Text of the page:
When stars fall, we marvel at what
shakes them loose, trying to see through
the warped glass block view of our tears
long enough to discern whether or not the earth itself
is jarred loose from its setting in the skies and
tumbles down like a errant jewel. We feel
each landing, bracing ourselves for collison,
our hearts grabbing with white knuckled fists onto
ribcage bars to steady themselves — and then, we say
that we cannot handle another impact.
We call for the banishment of bathtubs to
oblivion, accusing them of claiming a riot grrrl and a
lizard king poet before. We yank the coruscating dust of vision
out of the shaman’s hands to prevent the rising of
more of the lost, the afflicted, and the addicted holding
guitars, pens, and microphones. We perform
exorcisms on glass bottles to cast out liquid spirits,
sending them to the deserts with our blame and grief
upon their backs. And now, we call for an ex-husband’s
head, hanging him in effigy from every rooftop and
We cannot understand how the angel leaves us
with broken wings. We feel a part of our past
falling to the ground, turbid with pixie dust, grieving for
the gospel choir girl with dreams and water stuffed in
her throat. We prayed for the good girl to shed her
bad girl skin and return to us, a ruddy Nubian goddess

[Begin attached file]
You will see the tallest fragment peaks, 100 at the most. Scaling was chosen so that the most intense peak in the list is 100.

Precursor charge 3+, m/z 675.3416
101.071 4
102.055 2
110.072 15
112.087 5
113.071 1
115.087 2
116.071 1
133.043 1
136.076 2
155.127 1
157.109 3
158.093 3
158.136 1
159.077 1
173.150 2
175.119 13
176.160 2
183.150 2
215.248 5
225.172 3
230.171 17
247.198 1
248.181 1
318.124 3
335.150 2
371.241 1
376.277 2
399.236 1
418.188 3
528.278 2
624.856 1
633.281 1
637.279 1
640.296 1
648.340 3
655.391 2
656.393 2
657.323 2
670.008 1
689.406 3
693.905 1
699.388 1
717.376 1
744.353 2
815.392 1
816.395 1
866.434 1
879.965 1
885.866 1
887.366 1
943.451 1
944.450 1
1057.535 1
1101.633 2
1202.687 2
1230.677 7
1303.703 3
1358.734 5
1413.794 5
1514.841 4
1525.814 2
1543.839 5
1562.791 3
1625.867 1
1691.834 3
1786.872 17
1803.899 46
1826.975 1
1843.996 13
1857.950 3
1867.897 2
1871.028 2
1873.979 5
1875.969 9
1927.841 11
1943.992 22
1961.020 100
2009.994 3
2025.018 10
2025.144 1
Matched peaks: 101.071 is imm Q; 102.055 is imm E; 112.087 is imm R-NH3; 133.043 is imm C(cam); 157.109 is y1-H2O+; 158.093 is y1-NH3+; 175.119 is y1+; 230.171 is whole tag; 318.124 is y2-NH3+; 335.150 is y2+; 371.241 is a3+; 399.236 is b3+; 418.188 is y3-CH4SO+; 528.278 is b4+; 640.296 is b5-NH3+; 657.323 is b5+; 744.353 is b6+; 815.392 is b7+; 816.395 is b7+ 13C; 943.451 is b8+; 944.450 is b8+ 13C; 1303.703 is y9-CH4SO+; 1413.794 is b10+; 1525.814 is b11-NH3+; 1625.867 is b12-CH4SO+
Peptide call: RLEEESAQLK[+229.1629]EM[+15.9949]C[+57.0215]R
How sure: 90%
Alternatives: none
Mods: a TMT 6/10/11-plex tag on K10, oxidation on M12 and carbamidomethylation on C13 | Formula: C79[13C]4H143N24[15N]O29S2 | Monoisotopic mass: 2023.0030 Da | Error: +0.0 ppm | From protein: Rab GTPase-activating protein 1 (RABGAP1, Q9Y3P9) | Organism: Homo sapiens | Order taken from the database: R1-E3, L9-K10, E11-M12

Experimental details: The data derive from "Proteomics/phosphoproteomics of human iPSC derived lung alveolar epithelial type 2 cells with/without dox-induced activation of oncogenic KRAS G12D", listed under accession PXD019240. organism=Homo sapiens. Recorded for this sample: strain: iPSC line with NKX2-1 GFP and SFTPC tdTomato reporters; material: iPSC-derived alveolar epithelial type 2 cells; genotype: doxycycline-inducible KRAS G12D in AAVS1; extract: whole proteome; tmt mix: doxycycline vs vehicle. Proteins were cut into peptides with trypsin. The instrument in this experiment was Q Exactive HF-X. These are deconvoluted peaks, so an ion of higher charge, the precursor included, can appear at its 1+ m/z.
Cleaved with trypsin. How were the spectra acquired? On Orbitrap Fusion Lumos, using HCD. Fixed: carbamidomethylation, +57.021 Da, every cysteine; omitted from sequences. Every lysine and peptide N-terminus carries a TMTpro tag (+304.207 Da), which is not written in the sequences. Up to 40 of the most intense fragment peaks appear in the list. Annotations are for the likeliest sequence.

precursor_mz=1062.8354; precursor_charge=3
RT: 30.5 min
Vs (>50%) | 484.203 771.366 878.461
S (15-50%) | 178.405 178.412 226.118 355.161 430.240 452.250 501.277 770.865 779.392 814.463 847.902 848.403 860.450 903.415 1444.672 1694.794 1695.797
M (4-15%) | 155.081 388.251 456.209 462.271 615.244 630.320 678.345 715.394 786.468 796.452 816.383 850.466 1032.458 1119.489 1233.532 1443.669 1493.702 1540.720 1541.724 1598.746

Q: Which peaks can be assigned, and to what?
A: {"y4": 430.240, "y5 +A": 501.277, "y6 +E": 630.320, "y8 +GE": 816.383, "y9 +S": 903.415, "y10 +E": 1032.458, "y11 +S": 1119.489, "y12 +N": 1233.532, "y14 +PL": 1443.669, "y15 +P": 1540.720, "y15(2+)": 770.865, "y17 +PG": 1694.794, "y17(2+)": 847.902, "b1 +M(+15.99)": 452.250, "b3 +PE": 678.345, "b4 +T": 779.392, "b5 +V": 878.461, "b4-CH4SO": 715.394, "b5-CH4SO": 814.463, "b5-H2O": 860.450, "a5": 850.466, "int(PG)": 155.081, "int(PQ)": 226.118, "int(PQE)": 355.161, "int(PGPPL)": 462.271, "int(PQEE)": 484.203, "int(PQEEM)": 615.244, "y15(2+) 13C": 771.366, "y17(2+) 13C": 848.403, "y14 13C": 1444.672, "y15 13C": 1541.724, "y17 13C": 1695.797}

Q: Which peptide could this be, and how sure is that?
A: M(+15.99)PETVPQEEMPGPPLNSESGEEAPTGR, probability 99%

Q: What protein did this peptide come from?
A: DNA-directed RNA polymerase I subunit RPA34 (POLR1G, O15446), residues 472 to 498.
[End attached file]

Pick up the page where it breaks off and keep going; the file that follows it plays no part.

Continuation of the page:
with honey curls and an Emphyrian voice that climbs,
soars, and sails past comets, planets, and stars. And then,
we wonder: did our prayers fall to the ground, too?
Now, we wait, our breath pulled in like
stars just before supernova,
eyes stretched beyond telescope range,
watching for the chemical oracles to speak. We wait,
casting waterfalls from each left eye and
watching each other stagger with shell-shocked legs with each
right eye. And we wait, talking about
misfortune in threes and wondering if more stars
will come loose and fall to the ground. Yet while
we wait, we replay hymns of glory and respond
with antiphons of love, promising never
to forget the choir girl who sang them.
© 2012 Nicole Nicholson. All Rights Reserved.
This was written as my reaction to the news of Whitney Houston’s death. Whitney, may you rest in peace and find relief and love in The Great Beyond.
A small annotative note: the “riot grrrl” refers to Kristen Pfaff, the former bassist of Hole who died at age 27 in her bathtub just a few months after Kurt Cobain died.